Several decades of consistent financial success have led many law firms to develop cultures that are frustratingly resistant to change. As Richard Susskind noted in his widely quoted book, The End of Lawyers?, “It is not easy to convince a group of millionaires... that their business model is wrong.”
Every organization has its own unique culture, defined as the set of deeply embedded, self-reinforcing behaviors, beliefs, and mindset that determine “the way we do things around here…” It controls the way their people act and behave, how they talk and inter-relate, how long it takes to make decisions, how trusting they are and, most importantly, how effective they are at delivering results… Studies have shown again and again that there may be no more critical source of business success or failure than a company’s culture – it trumps strategy and leadership every time.
For example, consider the attitude toward perfectionism at many law firms. As consultant Ron Friedmann wrote in his blog several years ago:
Clients often want to know if there are any major risks: “Let me know if there are any boulders in this playing field.” Lawyers often hear that and think they need to find not just the boulders, but also the pebbles. The fear of being wrong – and of malpractice – runs deep. ‘Perfection thinking’ makes it hard to approximate, to apply the 80-20 rule, to guide in the right direction but with some imprecision.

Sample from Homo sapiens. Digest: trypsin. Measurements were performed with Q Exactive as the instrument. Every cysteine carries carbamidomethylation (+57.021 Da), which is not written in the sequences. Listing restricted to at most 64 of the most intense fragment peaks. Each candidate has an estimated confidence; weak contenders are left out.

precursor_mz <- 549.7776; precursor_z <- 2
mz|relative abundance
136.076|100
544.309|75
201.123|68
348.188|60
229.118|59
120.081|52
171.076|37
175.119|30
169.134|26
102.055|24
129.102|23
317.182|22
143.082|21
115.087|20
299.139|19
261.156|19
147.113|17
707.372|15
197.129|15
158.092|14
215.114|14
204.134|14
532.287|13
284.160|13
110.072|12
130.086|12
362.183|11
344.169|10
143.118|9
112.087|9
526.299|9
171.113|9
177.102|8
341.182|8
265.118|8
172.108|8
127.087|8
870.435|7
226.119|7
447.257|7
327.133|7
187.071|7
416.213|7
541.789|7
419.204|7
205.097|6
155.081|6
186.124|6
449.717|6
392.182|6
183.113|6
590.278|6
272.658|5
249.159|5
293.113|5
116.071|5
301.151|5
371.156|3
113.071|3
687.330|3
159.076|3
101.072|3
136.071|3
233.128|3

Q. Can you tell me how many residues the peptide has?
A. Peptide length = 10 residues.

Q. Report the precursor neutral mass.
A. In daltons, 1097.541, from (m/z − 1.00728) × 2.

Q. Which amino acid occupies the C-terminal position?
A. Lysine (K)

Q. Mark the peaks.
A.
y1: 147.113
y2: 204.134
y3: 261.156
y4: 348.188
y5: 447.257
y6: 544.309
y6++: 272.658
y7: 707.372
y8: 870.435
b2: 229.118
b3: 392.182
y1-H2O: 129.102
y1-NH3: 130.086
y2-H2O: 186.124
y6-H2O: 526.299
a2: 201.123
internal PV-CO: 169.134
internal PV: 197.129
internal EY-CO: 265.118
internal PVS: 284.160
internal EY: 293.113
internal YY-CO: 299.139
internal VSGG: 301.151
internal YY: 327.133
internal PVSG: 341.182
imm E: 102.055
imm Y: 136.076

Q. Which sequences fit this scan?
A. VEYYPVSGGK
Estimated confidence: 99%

When lawyers were getting paid by the hour and most clients didn’t seem to care how many hours it took to reach perfection, the mindset was reinforced by the compensation systems that are still found at most law firms: the more hours you bill, the more you are paid.
But clients are increasingly questioning hourly bills and/or asking for fixed fee alternatives. When realization goes down far enough, firms will gradually be forced to change compensation, as Jackson Lewis did when it announced that associates will no longer be compensated for billing more hours. Instead, they will be rewarded based on factors tied to results such as efficiency and client service.
A slightly edited version of this series was originally published in the April 2015 issue of Of Counsel: The Legal and Management Report by Aspen publishers. A pdf of that complete article “Strategies to Successfully Change Law Firm Culture: The Example of Legal Project Management” can be downloaded from our web page.